“It’s been known to happen,” he was quoted as saying in a Nov. 14, 1989, newspaper report. “Elephants have also been known to swing their trunks and to gore people. They are potentially very dangerous animals.”
Maggie is described in the ministry investigation as “old” and in her early 50s. She was transferred to African Lion Safari from Florida in May 1990.
A medical profile in the report calls her “overall physically healthy” for her age. An assessment after the incident appeared “completely normal.”
The rides were an opportunity for guests to “get up close” with elephants, the ministry inspector said.
Five days a week, the elephant, carrying a visitor, would plod around a fenced-in track with a handler walking alongside.
Beneath the platform used to board the elephant was a shack storing saddles and tools. Next to the stairs was a nook where staff could feed elephants hay to keep them still.
That nook is where the handler became trapped when the incident involving Maggie occurred.
The report says the elephant lunged at the handler when his back was turned. The animal pivoted nearly 90 degrees, blocked him in and beat him with her trunk.
“Maggie reportedly also used her head, butting him in the chest and pushing his head into her mouth,” it reads.
Photos taken by the inspector show at least two pieces of a wooden railing snapped in half during the attack. A spray of dried blood can be seen in another picture.
According to the investigation, a visitor reportedly still had one foot on Maggie’s back when she became aggressive.
Roughly 30 people were waiting in line and ran for safety, it says.
Two other animal handlers heard “wood snapping [and] a mixture of people screaming” before seeing Maggie’s handler bleeding, the inspector stated. The park’s superintendent of elephants was able to get her under control, it adds.
A spokesperson for air ambulance service Ornge told CBC in 2019 that a helicopter transported a man in his 30s to Hamilton General Hospital with serious injuries.
In a Facebook post shared after the attack, African Lion Safari described the employee’s injuries as non-life-threatening and said Maggie was still part of its herd.
Contacted recently by CBC, African Lion Safari said it could not share any updated information about the handler’s condition, citing privacy reasons.
The zoo also did not respond to questions about Maggie and whether she’s still living there.
Along with examining the elephant’s health, the layout of the track and the weather, the ministry looked into two other factors that could have led to the 2019 incident:
- A mysterious condition called musth (a state of “drunkenness, hilarity, ecstasy, desire or lust,” the report says, noting it’s a condition unique to male elephants).
- Revenge for mistreatment.
But the veterinarian who cared for the elephants at African Lion Safari said George, the other elephant used for rides, had never shown signs of coming into “musth,” states the report.
The inspector also discussed whether there was a connection between the attack and the way the elephant was trained, as well as the animal-handler relationship.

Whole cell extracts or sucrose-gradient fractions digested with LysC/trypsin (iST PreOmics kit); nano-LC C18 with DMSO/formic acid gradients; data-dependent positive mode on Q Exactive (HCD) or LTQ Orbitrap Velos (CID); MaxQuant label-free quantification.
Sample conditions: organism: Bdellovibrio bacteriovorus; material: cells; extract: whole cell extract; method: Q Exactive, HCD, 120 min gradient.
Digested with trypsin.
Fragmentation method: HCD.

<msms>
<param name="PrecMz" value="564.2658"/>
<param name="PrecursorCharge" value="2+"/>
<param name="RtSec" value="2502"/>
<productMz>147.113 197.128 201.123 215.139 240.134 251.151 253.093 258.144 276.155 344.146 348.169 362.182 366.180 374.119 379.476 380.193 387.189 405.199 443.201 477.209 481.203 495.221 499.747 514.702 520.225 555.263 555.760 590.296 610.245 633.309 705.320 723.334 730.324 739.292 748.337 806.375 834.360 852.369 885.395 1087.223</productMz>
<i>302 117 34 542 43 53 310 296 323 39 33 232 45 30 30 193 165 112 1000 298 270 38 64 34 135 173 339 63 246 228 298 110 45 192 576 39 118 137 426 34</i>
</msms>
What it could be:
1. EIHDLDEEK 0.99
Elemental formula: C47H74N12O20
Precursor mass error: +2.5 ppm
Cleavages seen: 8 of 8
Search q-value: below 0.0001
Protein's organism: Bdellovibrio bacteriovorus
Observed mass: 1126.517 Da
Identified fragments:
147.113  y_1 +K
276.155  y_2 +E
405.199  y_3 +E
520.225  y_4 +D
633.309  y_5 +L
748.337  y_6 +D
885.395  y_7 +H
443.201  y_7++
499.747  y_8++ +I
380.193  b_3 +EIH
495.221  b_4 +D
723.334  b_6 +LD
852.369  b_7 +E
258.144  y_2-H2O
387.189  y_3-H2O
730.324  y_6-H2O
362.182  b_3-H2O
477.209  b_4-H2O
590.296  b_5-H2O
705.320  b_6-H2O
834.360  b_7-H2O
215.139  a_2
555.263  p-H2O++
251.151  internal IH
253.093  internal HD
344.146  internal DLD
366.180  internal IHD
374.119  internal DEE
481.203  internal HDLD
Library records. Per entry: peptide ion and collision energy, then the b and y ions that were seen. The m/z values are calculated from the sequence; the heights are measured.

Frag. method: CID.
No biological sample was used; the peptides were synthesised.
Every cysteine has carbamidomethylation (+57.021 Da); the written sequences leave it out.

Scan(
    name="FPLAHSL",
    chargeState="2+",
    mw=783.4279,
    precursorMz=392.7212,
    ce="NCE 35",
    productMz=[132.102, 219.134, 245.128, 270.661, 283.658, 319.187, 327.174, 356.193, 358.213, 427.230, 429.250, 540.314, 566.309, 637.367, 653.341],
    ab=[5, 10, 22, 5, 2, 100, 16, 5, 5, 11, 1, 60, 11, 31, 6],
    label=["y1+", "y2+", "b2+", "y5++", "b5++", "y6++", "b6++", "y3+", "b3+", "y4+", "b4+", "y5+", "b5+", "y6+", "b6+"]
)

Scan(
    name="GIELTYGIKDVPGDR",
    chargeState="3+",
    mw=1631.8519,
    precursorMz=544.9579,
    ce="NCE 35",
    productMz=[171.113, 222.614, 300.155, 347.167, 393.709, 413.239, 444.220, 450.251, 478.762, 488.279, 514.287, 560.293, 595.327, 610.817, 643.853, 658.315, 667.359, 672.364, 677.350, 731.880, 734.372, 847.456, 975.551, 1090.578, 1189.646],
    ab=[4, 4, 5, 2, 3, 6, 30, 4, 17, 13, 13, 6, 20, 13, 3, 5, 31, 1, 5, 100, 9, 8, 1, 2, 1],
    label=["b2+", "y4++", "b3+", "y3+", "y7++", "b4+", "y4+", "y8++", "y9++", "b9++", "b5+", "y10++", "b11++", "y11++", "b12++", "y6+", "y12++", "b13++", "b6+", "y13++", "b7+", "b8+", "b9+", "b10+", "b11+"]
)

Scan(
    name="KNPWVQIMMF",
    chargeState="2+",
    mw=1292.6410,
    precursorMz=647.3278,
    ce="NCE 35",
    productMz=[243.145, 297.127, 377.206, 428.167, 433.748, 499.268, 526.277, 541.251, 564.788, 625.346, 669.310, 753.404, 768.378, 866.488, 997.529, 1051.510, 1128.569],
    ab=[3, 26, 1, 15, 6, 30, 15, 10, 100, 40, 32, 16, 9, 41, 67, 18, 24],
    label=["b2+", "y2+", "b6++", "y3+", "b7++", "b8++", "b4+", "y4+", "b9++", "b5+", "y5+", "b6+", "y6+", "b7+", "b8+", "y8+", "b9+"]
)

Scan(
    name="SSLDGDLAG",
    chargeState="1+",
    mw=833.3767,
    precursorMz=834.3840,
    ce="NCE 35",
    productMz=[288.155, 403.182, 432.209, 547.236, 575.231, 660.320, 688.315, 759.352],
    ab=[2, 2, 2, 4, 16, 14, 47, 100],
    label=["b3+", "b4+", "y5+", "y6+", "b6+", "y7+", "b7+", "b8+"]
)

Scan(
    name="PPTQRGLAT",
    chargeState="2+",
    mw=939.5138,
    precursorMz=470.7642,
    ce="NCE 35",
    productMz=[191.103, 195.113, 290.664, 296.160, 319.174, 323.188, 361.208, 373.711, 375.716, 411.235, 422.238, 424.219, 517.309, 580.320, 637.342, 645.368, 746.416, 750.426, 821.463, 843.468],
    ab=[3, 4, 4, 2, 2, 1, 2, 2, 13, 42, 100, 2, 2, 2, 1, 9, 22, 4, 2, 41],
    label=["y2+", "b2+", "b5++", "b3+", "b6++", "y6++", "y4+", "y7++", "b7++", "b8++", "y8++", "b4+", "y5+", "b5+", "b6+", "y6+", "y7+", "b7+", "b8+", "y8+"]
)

Much of that section of the report deals with controversial tools called guides or bullhooks — metal poles with a tapered hook at the end.
The zoo confirmed its handlers sometimes use guides to cue an elephant on the direction it should move, but they’re used “without exerting force,” general manager Trish Gerth said.
The park said a guide wasn’t used prior to or during the incident involving Maggie.
The park’s veterinarian told the ministry he had not seen “any signs … of aggression” from handlers to elephants.The inspector added he was told training with Maggie was done with as “little negativity as possible.”
Two years ago, the AZA adopted a policy barring bullhooks from routine training. “It has a brutal history,” said Ashe.
They’re instead used for emergencies only.
CAZA reviewing ride policy
Based on the investigation, no prosecution was recommend following the 2019 attack because of a “lack of obvious contraventions … directly leading to the incident.”
The inspector said ways to better protect handlers during rides were assessed, but “limited viable solutions [were] identified.”
The report says African Lion Safari voluntarily suspended elephant rides right after the incident.
African Lion Safari prides itself on its conservation and breeding program. Gerth said the zoo’s mission is to provide the “highest standard of care” for its Asian elephants.
“Our hope is to inspire our visitors to protect and preserve biodiversity and endangered species,” she wrote.
Facette said the zoo provided CAZA with a review of the attack, including changes to prevent similar incidents.
CAZA also completed its own investigation, but Facette said he couldn’t share either document, pointing to legal and privacy issues.
The Canadian organization is part of the World Association of Zoos and Aquariums (WAZA), which updated its guidelines for animal-visitor interactions last year, calling for members not to participate in “experiences where animals perform in a manner that does not constitute normal and natural wild-state behaviour.”
“Do not present animals in a way that the visitors could perceive them as exotic pets or ‘performers,'” the recommendations read.
Facette said CAZA is reviewing WAZA’s changes and its own standards. Its accreditation commission is expected to report back in November.
“I do think in the very near future the board will likely approve a policy that will say elephant rides in Canada do not meet our standard,” he said.
Asked whether the current standards failed the handler hurt at African Lion Safari, Facette said he believes they did not.
“I don’t think it’s fair to say … that the standards of the time failed anyone.”